Allow anyone to read comments

By default, MongoDB Stitch configures authorization such that data may only be read and written by the owner. Because we are not creating private data, we can relax the default authorization for blog comments.

  1. Under Atlas Clusters click mongodb-atlas
  2. Click the Rules tab
  3. Under MongoDB Collections click blog.comments
  4. Click the Filters tab.
  5. Delete the existing filter and click SAVE.
  6. Click the Field Rules tab.
  7. For Permissions on top-level document, change the READ rule to {} and click SAVE.

We have now configured authorization on blog comments so that anyone can read anything in the blog.comments collection, but only the owners can edit or delete their own comments.

See MongoDB Service Rules for more information on configuring rules for Atlas clusters.

10

Add a form for creating comments

Now we can add comments. At the bottom of the blog.html file add the following to create a form for adding comments.

<hr>
Add comment:
<input id="new_comment"><input type="submit" onClick="addComment()">

Add the addComment() function to your script block.

function addComment() {
  var c = document.getElementById('new_comment');
  db.collection('comments').insert({owner_id : client.authedId(),
                                    comment: c.value})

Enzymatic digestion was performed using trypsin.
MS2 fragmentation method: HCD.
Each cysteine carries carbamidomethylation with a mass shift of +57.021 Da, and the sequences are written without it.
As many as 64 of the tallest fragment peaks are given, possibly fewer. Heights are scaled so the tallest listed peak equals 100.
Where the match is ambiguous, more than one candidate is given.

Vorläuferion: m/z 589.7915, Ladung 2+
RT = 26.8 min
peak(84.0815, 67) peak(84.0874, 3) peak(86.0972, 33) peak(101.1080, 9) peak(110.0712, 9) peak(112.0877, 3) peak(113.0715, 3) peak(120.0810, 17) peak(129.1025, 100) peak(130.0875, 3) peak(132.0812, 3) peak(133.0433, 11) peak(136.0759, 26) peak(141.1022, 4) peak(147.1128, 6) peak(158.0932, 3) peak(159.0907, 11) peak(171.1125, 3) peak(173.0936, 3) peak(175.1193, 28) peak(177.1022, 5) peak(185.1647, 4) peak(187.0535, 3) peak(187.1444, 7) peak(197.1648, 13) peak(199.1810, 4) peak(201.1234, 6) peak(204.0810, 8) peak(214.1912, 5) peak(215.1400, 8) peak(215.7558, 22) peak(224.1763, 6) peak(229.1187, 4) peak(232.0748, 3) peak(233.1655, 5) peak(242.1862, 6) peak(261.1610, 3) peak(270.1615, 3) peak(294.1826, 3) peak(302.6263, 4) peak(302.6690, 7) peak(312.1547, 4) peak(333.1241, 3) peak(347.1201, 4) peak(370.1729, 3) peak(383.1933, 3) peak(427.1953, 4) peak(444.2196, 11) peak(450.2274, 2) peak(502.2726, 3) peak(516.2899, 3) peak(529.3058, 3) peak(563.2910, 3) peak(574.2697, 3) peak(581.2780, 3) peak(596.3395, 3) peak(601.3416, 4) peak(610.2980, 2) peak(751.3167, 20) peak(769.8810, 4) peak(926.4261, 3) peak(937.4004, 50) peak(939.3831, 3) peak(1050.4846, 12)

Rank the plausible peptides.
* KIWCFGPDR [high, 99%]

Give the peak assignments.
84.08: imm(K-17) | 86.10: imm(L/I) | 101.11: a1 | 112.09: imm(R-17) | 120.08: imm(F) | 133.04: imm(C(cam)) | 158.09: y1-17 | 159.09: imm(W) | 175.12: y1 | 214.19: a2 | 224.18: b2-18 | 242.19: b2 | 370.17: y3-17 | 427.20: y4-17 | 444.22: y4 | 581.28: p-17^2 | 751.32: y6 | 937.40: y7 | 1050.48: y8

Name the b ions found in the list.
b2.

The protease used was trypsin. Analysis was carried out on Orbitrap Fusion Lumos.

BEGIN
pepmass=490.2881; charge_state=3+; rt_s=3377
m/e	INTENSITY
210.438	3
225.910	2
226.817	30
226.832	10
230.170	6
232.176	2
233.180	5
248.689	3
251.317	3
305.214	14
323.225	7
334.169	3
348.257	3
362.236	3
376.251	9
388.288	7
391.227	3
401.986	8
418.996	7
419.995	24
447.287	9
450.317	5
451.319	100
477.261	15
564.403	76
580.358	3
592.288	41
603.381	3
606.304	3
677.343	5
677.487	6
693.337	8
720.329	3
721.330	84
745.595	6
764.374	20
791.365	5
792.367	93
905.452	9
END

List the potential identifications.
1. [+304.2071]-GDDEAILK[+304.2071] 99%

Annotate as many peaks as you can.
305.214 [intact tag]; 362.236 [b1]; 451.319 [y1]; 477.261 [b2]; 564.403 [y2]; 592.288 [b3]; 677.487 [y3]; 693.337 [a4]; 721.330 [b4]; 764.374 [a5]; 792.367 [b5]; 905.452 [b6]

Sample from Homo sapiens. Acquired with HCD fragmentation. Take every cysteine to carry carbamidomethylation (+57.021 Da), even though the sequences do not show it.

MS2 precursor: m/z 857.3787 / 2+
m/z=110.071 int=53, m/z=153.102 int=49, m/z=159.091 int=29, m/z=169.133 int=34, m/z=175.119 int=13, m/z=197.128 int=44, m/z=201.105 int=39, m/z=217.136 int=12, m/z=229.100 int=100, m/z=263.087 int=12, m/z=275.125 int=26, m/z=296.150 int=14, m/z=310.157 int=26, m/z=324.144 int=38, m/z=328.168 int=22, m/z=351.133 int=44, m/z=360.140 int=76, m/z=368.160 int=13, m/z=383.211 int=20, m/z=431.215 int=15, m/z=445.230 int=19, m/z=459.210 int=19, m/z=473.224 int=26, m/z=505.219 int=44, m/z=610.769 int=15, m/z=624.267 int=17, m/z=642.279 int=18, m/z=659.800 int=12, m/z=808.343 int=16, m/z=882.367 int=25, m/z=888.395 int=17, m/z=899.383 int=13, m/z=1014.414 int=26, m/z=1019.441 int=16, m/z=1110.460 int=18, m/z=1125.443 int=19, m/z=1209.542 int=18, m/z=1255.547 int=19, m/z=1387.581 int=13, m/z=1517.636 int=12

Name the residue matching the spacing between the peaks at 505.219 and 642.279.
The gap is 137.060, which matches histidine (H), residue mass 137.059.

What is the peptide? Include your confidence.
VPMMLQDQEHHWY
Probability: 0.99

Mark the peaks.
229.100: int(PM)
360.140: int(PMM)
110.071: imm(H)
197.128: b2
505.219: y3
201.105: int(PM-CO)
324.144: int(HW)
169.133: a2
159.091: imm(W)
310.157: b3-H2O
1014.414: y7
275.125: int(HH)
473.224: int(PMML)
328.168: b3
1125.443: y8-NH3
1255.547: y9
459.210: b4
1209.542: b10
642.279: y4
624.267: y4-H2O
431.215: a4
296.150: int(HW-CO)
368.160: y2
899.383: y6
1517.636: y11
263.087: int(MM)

.then(displayComments);
    c.value = '';
 }

You should now be able to add comments to your blog post.

We are using anonymous login here, but you can configure your app to use email/password authentication, use Google or Facebook via OAuth, or set up custom authentication based on JSON Web Tokens. See Authentication for more information.

Completed blog.html

For reference, here is the entire app in one block.

<html>
  <head>
    <script src="https://s3.amazonaws.com/stitch-sdks/js/library/stable/stitch.min.js"></script>
    <script>
      const client = new stitch.StitchClient('blog_comments-abcde');
      const db = client.service('mongodb', 'mongodb-atlas').db('blog');

      function displayComments() {
        db.collection('comments').find({}).then(docs => {
          var html = docs.map(c => '<div>' + c.comment + '</div>').join('');
          document.getElementById('comments').innerHTML = html;
        });
      }

      function displayCommentsOnLoad() {
        client.login().then(displayComments)
      }

      function addComment() {
        var c = document.getElementById('new_comment');
        db.collection('comments').insert({owner_id : client.authedId(),
                                          comment: c.value})
          .then(displayComments);
        c.value = '';
      }
    </script>
  </head>
  <body onload="displayCommentsOnLoad()">
    <h3>Aspirational blog post</h3>
    <div id="content">
      I like to write about technology, because I want to get
      on the front page of hacker news (in a good way).
    </div>
    <hr>
    <div id="comments"></div>
    <hr>
    Add comment:
    <input id="new_comment"><input type="submit" onClick="addComment()">
  </body>
</html>

Next Steps

Create a ToDo app using MongoDB Stitch, see ToDo (Web App).